Blu-ray Review: Q The Winged Serpent

Success is often a matter of timing. Q The Winged Serpent should have been a major cult film. Unfortunately, Samuel Z. Arkoff had sold American International Pictures a few years before producing the movie. He would have been able to work this brilliant unholy fusion of a New York Cop flick with a monster movie into a sensation. It would have been bigger than The Incredible Melting Man. Instead, he had to rely on United Film Distribution Company to promote Q. The company previously had success with The Kentucky Fried Movie and Dawn of the Dead. But their marketing department couldn’t build up the box office for a film that had a great tagline: “It’s name is Quetzalcoatl… Just Call It “Q”… That’s all you’ll have time to say before it tears you apart.” Thankfully the film has developed its cult over the decades especially from exposure in the book Re/Search #10: Incredibly Strange Films. Now the cult of Q can flourish fully with the arrival of a Blu-ray that’s worship worthy.

The movie opens with sweeping views of the Manhattan skyline. This is not merely a director setting the location by renting a helicopter. Turns out it’s a POV shot from something flying above the skyscrapers. Inside one building a woman isn’t happy that the window washer has positioned himself outside her window once more. She’s got the cleanest glass in town thanks to this professional peeper. Her view gets messy when the windshield washer’s head comes off. The two NYPD detectives assigned to the case are Richard Roundtree and David Carradine. Shaft and Caine from Kung Fu are poking around looking for clues and a missing head. Before they can solve that case, they must investigate a homicide where the victim was completely skinned. Little do they know both strange cases are related. Across town crime being plotted will become a part of their mystery. Michael Moriarty (Pale Rider & The Stuff) is a small time crook that gets wrangled into a diamond heist. He merely wants to drive the getaway car, but the leader has bigger plans. Moriarty dreams of being a professional jazz pianist. He even gets his girlfriend Candy Clark (The Man Who Fell to Earth) to get him an audition at the bar she works at. He doesn’t nail the gig thus must turn to a life of crime.

The diamond heist turns out to be a disaster. Moriarty ends up hiding in the top of the Chrysler Building. This almost turns fatal as there’s a pile of human remains and a nest in the space. This solves the mystery of who is taking the heads off window washers. But creates a bigger question of what is this flying creature and why is it in Manhattan? Moriarty begins to use his knowledge of the creature to his own advantage with his old partners in crime and the cops. He’s out to finally make a score. But will anyone believe his story?

Q proves itself to be a proper cult treat that bends just the right way for the cop story to mash with the monster attacks. Roundtree and Carradine have the proper badass cop attitude when they aren’t looking for clues. Even with its low budget, the special effects of the Winged serpent are better than the CGI monsters thrust upon SyFy original movies. David Allen, Randall William Cook and Peter Kuran do their best Ray Harryhausen techniques to not make the monster a weak link. Moriarty is a delight with his natural edge in the midst of an unrealistic crisis. He goes beyond just being that character who stumbles across such a horrific flying lizard. When he botches his getaway from the robbery, it’s realistic to the character. Director Larry Cohen (Hell Up In Harlem and It’s Alive) creates an amazing film that brings together all the right elements to make all the divergent elements come together without seeming forced. Next time you consider watching a poorly made SyFy movie, get a copy of Q The Winged Serpent. You’ll learn what it’s like to feast on heady blend of monsters, rituals and cop drama.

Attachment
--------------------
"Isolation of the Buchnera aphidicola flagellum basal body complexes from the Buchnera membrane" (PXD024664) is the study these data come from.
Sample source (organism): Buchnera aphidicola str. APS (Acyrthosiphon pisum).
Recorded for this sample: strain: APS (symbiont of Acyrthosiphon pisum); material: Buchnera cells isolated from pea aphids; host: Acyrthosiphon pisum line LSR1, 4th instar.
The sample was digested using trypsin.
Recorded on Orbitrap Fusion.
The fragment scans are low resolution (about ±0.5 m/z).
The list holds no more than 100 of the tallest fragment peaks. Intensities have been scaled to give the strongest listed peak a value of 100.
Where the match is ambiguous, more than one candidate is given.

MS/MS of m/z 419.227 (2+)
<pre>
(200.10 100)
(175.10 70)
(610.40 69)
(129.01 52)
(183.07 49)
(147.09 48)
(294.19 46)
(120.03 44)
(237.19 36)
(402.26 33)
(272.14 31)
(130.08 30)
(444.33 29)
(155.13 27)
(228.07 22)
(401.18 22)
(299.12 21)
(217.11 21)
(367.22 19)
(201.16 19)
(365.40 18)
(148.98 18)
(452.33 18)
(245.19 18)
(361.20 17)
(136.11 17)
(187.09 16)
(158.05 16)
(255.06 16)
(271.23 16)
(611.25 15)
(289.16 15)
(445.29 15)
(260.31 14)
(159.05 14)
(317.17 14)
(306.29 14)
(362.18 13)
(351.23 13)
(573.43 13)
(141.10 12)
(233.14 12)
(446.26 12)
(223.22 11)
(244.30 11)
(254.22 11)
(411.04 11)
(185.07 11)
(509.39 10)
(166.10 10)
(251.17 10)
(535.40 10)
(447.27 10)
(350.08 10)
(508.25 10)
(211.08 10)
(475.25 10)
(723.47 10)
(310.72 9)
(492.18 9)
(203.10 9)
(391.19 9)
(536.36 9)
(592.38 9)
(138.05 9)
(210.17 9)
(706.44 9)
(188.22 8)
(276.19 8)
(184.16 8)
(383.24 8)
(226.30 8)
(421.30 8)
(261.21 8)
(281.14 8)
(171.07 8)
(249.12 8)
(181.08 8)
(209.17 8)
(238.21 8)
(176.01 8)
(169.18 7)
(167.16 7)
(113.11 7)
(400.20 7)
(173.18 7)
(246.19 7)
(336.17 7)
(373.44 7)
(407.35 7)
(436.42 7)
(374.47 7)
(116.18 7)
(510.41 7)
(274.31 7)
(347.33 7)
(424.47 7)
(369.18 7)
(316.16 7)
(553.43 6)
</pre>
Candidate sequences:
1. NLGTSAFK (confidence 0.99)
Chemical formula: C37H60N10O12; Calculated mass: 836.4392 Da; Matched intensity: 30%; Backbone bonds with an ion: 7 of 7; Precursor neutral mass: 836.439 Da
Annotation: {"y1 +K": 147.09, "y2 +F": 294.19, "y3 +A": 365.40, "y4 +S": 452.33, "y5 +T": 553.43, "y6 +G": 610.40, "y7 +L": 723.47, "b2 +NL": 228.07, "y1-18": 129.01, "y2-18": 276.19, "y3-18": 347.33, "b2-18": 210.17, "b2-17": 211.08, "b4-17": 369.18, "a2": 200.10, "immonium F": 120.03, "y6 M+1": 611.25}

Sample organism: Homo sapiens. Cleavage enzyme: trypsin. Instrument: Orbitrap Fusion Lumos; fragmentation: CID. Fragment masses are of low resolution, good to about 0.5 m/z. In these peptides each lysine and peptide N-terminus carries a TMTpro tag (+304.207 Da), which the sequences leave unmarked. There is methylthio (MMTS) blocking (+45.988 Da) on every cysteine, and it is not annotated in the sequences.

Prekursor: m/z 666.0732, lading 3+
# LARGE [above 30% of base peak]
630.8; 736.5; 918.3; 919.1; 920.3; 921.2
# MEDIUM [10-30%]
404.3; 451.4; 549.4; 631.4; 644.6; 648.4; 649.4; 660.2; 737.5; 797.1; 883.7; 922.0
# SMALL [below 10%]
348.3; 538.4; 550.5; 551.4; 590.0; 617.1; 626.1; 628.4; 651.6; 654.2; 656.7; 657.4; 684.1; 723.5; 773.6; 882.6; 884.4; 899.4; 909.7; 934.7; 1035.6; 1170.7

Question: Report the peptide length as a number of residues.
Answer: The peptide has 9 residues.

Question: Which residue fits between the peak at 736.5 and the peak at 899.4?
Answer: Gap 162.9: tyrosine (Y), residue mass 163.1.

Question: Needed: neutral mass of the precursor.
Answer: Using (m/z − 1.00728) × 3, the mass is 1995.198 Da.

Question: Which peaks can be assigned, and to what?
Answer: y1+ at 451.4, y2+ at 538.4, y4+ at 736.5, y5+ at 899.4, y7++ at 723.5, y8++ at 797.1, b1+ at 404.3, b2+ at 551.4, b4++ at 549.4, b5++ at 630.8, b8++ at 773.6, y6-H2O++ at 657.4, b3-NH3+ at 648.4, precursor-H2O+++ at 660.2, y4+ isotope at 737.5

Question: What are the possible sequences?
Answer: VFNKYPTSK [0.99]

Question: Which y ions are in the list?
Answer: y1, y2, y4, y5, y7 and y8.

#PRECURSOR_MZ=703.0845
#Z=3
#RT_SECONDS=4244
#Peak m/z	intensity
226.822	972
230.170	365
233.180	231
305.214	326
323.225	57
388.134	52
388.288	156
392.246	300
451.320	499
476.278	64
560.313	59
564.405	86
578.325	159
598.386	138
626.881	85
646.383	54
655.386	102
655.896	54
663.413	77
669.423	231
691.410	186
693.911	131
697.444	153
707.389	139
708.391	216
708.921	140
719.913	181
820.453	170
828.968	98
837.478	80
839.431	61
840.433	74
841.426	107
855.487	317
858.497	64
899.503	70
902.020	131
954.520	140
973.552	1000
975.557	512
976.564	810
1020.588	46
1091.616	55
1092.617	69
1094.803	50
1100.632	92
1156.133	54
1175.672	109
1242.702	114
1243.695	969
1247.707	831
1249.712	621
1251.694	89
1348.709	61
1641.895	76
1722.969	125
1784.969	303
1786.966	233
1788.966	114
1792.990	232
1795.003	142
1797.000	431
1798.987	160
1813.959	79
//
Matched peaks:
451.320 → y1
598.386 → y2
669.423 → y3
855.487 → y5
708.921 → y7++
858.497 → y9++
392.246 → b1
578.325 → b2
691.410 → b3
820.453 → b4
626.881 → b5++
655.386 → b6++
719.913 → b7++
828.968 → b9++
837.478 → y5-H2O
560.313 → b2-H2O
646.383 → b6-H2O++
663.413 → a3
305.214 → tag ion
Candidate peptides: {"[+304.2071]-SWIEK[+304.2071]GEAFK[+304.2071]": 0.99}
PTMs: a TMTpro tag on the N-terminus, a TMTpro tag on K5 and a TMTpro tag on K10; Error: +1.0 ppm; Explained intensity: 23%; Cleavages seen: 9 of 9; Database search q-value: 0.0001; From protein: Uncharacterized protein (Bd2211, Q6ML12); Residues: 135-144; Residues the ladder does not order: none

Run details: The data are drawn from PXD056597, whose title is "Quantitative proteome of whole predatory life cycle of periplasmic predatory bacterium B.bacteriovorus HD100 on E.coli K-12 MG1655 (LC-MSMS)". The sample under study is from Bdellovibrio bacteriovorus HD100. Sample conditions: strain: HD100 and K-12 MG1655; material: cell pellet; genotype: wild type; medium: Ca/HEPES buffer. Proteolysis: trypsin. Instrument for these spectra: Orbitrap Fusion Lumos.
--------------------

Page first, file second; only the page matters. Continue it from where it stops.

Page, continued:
The video is 1.78:1 anamorphic. The 1080p image maintains the gritty feel expected from anything shot on the streets of New York City. They didn’t exactly spend too much time lighting shots The audio is DTS-HD Master audio 2.0 that sounds better than if you had found a theater running Q back in 1982.

Audio Commentary with Larry Cohen explains how such a fine film was made in New York City. There’s a lot of stealing locations.

Trailer (2:32) appear to be lifted off a video source. It does a good job making it look like a serious Ray Harryhausen-style film.

Teaser (0:33) is a great teaser without any images from the film. The announcer gives the stinger: “Its name is Quetzalcoatl… just call it Q, that’s all you’ll have time to say before it tears you apart!” How did people not rush to the theaters?

Q The Winged Serpent deserves its cult classic status. The cast doesn’t get overshadowed by the flying serpent. A brilliant blend that could have become just gunk.

Scream Factory presents Q The Winged Serpent. Directed by: Larry Cohen. Screenplay by: Larry Cohen. Starring: Michael Moriarty, Candy Clark, David Carradine and Richard Roundtree. Running Time: 92 minutes. Released: August 27, 2013.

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